Apart from the fact that Secretary Panetta used the same media availability to suggest that the Obama administration is looking to reduce the size of the Afghan security forces to which it proposes to transition this fight, the Afghans will not be up to accomplishing this task. Clearing a heavily defended, long-established insurgent safe haven without simply annihilating the population is a challenge that only the American military and one or two of its allies can meet. Although our ISAF partners fight hard and bravely, only the British have undertaken such a task on their own—and they found it extremely difficult. It requires precise intelligence, accurate firepower, close air support, skilled infantrymen, sophisticated planning, perfect communications, and many other things that the Afghans will probably never have. Leaving it to the Afghans to clear safe havens south of Kabul is a recipe for failure. Implying, as Secretary Panetta did, that clearing those safe havens would be a matter of consolidating gains, a mopping-up operation, as it were, is simply wrong.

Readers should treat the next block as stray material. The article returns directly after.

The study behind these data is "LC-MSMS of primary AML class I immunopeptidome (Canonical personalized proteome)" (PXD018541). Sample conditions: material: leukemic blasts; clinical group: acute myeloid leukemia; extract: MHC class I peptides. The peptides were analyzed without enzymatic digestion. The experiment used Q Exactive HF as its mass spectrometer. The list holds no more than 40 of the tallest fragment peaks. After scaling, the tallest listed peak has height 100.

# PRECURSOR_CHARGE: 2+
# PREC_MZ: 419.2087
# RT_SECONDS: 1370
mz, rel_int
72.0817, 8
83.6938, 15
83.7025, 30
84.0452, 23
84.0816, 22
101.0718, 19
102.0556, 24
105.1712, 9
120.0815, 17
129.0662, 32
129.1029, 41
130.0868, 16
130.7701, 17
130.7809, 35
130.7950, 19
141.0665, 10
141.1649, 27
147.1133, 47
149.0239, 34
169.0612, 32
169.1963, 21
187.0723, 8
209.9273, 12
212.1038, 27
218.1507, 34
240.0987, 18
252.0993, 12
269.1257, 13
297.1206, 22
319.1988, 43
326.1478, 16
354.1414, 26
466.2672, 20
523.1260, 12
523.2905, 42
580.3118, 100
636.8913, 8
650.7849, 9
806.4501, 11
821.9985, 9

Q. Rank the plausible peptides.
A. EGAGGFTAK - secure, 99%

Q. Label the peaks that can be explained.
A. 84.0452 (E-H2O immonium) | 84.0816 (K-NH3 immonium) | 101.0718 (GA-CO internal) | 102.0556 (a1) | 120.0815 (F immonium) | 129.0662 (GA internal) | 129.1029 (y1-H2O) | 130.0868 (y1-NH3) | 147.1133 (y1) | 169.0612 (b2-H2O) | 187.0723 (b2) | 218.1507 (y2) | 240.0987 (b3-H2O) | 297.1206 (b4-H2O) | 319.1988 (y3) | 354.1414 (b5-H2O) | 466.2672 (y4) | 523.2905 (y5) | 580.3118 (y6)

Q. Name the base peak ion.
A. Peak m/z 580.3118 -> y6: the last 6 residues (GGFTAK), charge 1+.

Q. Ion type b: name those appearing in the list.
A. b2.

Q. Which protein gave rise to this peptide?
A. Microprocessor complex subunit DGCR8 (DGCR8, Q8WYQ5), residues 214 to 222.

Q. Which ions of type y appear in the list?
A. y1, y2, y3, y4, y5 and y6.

The reality is that there are two hard fighting seasons’ worth of combat in Eastern Afghanistan before we can transition the problem to the Afghans and focus on assisting them. And it will take all of the 68,000 U.S. troops that will remain at the end of this year to do it. The fight is worth it—eliminating the safe havens of groups that would give sanctuary to al Qaeda was what we came to Afghanistan to do in the first place. And it is achievable, even if the constraints President Obama has placed on our troops by imposing arbitrary and unjustifiable force caps on them make it much more difficult, dangerous, and protracted than it need be.

Secretary Panetta also said that no decision has been made about force levels in 2013. We hope that that is true. There is no occasion to make any such decisions until the end of this fighting season or early in 2013 itself.